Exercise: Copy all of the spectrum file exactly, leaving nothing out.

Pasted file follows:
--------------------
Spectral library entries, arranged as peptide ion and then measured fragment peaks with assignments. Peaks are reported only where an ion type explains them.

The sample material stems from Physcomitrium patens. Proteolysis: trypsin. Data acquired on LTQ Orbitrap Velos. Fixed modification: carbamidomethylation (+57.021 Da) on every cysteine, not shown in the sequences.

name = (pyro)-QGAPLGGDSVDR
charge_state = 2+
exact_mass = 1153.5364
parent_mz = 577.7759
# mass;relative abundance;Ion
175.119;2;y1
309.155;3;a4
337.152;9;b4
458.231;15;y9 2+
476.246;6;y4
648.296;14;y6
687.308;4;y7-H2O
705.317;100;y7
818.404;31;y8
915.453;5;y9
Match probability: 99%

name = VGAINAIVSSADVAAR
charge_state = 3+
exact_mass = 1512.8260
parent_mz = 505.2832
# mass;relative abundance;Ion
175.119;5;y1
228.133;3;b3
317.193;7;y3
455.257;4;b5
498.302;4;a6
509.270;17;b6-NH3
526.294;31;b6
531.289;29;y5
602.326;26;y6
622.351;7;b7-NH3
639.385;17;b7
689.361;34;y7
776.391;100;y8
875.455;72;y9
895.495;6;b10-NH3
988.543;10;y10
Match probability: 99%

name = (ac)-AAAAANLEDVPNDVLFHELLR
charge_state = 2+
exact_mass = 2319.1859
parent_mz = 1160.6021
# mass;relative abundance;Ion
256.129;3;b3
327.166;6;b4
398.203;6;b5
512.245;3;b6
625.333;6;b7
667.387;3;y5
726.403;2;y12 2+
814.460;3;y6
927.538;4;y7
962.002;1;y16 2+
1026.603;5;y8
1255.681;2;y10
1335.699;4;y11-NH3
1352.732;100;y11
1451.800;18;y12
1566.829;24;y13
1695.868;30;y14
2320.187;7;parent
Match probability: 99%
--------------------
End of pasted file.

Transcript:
Spectral library entries, arranged as peptide ion and then measured fragment peaks with assignments. Peaks are reported only where an ion type explains them.

The sample material stems from Physcomitrium patens. Proteolysis: trypsin. Data acquired on LTQ Orbitrap Velos. Fixed modification: carbamidomethylation (+57.021 Da) on every cysteine, not shown in the sequences.

name = (pyro)-QGAPLGGDSVDR
charge_state = 2+
exact_mass = 1153.5364
parent_mz = 577.7759
# mass;relative abundance;Ion
175.119;2;y1
309.155;3;a4
337.152;9;b4
458.231;15;y9 2+
476.246;6;y4
648.296;14;y6
687.308;4;y7-H2O
705.317;100;y7
818.404;31;y8
915.453;5;y9
Match probability: 99%

name = VGAINAIVSSADVAAR
charge_state = 3+
exact_mass = 1512.8260
parent_mz = 505.2832
# mass;relative abundance;Ion
175.119;5;y1
228.133;3;b3
317.193;7;y3
455.257;4;b5
498.302;4;a6
509.270;17;b6-NH3
526.294;31;b6
531.289;29;y5
602.326;26;y6
622.351;7;b7-NH3
639.385;17;b7
689.361;34;y7
776.391;100;y8
875.455;72;y9
895.495;6;b10-NH3
988.543;10;y10
Match probability: 99%

name = (ac)-AAAAANLEDVPNDVLFHELLR
charge_state = 2+
exact_mass = 2319.1859
parent_mz = 1160.6021
# mass;relative abundance;Ion
256.129;3;b3
327.166;6;b4
398.203;6;b5
512.245;3;b6
625.333;6;b7
667.387;3;y5
726.403;2;y12 2+
814.460;3;y6
927.538;4;y7
962.002;1;y16 2+
1026.603;5;y8
1255.681;2;y10
1335.699;4;y11-NH3
1352.732;100;y11
1451.800;18;y12
1566.829;24;y13
1695.868;30;y14
2320.187;7;parent
Match probability: 99%